An adaptable species, the Lynx has one of the widest distributions of any wild cat, although it is now less common in Europe than it once was.


The Lynxes can be encountered in a wide range of environments, although they generally remain hidden during the day, emerging under cover of darkness. They tend to favour forested habitat where suitable hiding places are readily available, but they can also be found in treeless tundra areas. These cats are patient hunters, frequently waiting to ambush their quarry, although they can sprint over short distances to make a kill. Pairs come together in the breeding season — males are recognizable by their larger size.


Distribution: Occurs from Scandinavia to northeastern Asia, especially common in Siberia. Has been reintroduced to forested parts of Europe, including the Pyrenees and Bavaria.

Weight: 8 – 38 kg (18 – 84 lb).

Length: 91 – 155 cm (35 – 61 in) including tail.

Maturity: Females 21 months; males 33 months.

Gestation Period: 63 – 70 days.

Breeding: 1 – 5.

Food: Deer, wild boar and chamois, but may also hunt rabbits, rodents and birds.

Lifespan: Average 7 – 9 years in the wild, but has lived more than 21 years in captivity.


The dark tufts of longer fur on the tips of the triangular ears are characteristic of this species.


The fur around the neck is longer, especially in the winter, creating the impression of a ruff.


The patterning varies. Some individuals are more striped than spotted, while others have plain coats. The underparts are paler.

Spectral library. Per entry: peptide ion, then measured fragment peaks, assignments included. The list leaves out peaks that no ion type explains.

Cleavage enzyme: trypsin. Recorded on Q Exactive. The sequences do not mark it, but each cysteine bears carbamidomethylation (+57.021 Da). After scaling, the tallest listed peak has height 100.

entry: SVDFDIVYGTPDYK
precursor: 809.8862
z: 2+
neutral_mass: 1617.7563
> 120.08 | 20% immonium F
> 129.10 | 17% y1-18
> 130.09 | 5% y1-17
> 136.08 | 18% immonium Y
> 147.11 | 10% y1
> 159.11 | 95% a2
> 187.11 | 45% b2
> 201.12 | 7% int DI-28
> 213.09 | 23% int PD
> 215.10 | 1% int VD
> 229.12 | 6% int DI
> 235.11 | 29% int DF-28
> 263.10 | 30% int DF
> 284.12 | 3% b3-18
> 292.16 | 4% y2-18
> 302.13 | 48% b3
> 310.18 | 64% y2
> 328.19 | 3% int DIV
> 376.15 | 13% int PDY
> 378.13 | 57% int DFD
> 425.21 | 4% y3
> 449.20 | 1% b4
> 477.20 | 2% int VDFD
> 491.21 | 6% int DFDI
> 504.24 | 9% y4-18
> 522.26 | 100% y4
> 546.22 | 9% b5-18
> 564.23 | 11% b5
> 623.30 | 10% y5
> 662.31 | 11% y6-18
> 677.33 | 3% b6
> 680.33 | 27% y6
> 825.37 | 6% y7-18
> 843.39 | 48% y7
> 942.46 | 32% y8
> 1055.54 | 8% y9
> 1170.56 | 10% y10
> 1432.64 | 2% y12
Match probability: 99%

The tail is short and prominently tipped with black fur.

The paws of the lynx are relatively large.


Eurasian lynxes are often blamed for attacks on farm animals, but they normally hunt wild animals such as hares and rabbits.

Northern lynx

Length: 80 – 100 cm (31.5 – 39.5 in).

Weight: 5.1 – 30 kg; (11.25 – 66.14 lb).

Most of these cats live in Canada, although they spread south into Montana, Idaho and Washington. They prefer mature forests with thick undergrowth where they can lurk unseen, but they also venture into open habitats such as tundra. The fur is long, thick and yellow-brown, sometimes with dark spots. The tail is short, with dark rings and a black tip, and the ears are tufted. Lynx hunt at night, finding their food in a defended territory. They stalk prey such as Snowshoe hares, rodents and birds, pouncing on their victims when they come within range. They also eat fish. A litter of two or three cubs is produced in early summer. The young are suckled for five months and stay with their mother for a year. The young lynx reach adulthood between the ages of two and three.